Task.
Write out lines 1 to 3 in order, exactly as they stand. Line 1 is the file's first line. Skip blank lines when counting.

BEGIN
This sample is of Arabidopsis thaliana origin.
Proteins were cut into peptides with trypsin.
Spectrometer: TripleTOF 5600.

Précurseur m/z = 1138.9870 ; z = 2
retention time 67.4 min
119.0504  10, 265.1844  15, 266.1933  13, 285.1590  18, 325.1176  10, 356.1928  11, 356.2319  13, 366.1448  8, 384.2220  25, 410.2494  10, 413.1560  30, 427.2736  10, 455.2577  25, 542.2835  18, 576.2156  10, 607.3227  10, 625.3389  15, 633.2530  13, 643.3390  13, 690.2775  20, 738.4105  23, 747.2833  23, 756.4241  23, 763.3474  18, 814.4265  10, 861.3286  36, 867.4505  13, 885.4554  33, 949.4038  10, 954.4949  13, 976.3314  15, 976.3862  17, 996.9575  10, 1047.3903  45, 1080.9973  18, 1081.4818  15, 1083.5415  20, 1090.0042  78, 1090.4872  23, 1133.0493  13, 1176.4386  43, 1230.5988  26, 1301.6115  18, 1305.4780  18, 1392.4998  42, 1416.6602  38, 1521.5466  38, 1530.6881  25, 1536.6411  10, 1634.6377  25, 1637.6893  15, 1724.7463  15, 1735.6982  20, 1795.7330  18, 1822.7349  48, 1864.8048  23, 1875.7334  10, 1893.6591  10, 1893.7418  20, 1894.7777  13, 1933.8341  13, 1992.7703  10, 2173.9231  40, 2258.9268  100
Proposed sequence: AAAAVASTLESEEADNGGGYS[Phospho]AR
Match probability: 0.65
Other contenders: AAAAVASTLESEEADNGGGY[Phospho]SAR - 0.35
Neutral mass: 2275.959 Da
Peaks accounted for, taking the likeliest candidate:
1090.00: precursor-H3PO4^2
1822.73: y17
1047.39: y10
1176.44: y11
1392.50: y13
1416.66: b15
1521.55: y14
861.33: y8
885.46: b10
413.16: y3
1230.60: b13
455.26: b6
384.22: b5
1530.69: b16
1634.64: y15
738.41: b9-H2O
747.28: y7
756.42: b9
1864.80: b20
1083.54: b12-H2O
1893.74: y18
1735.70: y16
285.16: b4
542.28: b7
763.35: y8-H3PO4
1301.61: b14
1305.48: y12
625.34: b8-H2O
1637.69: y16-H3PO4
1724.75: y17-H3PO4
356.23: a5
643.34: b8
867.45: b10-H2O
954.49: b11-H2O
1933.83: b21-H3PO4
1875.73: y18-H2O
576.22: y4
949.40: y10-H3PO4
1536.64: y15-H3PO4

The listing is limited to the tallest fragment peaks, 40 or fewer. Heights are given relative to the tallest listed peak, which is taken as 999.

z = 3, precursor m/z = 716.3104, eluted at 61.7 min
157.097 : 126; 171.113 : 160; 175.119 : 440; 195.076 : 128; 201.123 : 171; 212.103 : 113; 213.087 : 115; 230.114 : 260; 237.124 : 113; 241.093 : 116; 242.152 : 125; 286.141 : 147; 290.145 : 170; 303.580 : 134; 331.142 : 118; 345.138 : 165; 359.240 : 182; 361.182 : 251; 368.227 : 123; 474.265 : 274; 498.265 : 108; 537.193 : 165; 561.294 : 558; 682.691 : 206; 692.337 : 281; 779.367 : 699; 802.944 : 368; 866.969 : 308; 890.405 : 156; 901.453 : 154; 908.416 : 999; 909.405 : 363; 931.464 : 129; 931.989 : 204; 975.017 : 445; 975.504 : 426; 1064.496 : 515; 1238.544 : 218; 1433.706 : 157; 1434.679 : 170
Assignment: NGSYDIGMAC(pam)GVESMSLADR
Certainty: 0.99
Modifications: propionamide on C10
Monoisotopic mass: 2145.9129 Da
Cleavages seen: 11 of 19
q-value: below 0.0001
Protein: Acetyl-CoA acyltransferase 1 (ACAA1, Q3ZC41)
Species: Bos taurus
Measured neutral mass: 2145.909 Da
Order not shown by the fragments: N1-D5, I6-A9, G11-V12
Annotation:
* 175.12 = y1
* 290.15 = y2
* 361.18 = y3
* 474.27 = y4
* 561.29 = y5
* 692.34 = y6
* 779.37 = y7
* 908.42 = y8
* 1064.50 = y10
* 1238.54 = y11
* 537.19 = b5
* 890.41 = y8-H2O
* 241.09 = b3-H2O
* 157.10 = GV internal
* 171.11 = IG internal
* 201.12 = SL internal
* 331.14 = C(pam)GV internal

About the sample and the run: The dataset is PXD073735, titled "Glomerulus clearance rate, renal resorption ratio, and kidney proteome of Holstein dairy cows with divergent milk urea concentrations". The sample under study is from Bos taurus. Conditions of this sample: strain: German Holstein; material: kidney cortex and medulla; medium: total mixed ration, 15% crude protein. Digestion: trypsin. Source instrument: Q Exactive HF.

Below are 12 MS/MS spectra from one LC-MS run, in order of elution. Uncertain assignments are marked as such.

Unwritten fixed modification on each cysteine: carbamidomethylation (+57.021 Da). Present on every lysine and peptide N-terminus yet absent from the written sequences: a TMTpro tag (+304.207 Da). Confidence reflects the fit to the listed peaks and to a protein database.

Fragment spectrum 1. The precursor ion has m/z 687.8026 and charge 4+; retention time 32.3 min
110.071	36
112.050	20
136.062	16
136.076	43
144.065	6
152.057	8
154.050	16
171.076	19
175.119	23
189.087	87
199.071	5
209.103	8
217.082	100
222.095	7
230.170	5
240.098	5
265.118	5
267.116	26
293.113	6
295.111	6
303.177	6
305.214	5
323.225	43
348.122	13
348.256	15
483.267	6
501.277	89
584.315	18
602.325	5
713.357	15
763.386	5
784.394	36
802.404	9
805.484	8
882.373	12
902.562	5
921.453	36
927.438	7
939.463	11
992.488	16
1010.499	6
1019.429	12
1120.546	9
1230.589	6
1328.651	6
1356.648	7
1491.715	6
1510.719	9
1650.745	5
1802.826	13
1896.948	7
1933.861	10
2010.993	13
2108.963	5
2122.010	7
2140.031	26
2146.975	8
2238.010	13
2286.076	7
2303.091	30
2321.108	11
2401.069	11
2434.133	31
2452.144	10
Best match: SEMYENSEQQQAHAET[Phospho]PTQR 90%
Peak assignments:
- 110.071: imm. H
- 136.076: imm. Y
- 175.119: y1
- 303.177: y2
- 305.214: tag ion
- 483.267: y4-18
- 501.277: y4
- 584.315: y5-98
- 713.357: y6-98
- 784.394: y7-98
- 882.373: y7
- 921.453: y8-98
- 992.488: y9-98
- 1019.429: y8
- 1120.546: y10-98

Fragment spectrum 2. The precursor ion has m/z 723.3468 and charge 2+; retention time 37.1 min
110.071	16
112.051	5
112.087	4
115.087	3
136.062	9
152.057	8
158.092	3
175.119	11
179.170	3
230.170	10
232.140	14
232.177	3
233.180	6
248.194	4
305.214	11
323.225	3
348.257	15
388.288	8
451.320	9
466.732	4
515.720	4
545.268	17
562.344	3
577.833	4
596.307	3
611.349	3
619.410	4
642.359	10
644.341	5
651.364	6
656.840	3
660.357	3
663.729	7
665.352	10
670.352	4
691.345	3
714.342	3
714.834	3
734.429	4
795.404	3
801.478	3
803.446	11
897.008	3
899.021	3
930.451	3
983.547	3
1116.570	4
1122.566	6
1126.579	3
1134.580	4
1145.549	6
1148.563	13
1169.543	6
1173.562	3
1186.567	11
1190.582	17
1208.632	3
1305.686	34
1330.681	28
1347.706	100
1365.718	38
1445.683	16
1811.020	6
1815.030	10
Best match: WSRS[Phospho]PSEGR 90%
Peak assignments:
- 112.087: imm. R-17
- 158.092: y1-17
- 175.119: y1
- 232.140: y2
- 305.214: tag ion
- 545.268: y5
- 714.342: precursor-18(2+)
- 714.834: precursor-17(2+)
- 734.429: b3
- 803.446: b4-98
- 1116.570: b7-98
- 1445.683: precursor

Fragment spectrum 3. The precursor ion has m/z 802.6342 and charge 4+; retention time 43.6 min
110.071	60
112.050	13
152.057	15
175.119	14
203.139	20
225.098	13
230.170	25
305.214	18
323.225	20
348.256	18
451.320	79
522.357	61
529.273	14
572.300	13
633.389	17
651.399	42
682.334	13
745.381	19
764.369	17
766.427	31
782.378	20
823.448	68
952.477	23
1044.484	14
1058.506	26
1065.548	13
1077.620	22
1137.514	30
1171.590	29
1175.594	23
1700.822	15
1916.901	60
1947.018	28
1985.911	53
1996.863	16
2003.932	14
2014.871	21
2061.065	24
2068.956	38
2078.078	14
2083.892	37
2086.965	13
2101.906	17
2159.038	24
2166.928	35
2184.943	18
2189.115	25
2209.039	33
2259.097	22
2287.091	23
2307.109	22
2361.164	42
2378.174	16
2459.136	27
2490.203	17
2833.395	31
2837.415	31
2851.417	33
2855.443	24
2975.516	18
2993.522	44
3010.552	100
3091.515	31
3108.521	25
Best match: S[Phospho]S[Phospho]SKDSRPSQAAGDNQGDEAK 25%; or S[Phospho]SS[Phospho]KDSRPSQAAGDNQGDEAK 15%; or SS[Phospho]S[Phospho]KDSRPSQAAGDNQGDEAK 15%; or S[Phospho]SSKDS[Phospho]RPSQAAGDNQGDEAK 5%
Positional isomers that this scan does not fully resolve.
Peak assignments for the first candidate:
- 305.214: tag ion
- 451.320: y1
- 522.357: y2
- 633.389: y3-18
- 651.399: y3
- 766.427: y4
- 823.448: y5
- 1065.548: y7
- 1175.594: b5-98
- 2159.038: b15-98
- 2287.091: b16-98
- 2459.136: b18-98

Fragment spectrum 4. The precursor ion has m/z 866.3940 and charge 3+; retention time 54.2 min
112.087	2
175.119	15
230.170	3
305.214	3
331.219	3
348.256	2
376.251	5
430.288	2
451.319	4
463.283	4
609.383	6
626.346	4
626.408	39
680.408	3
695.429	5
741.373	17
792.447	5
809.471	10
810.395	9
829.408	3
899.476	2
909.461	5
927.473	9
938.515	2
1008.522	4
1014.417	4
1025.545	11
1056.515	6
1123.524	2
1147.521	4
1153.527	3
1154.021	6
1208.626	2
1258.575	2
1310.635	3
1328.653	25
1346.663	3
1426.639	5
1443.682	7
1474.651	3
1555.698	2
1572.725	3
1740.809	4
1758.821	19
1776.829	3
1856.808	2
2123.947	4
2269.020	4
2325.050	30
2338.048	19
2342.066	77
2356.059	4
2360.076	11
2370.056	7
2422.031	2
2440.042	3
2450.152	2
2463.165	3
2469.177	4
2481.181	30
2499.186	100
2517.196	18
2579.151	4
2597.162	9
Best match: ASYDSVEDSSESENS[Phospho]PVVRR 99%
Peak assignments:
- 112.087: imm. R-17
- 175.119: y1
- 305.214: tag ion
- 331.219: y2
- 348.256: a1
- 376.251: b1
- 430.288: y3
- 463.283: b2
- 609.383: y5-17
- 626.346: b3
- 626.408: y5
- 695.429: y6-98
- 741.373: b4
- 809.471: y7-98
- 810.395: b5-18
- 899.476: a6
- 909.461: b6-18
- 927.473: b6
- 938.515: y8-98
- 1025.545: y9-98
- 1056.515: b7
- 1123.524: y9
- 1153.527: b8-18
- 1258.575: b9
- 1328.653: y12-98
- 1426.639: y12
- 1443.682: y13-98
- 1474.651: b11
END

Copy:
This sample is of Arabidopsis thaliana origin.
Proteins were cut into peptides with trypsin.
Spectrometer: TripleTOF 5600.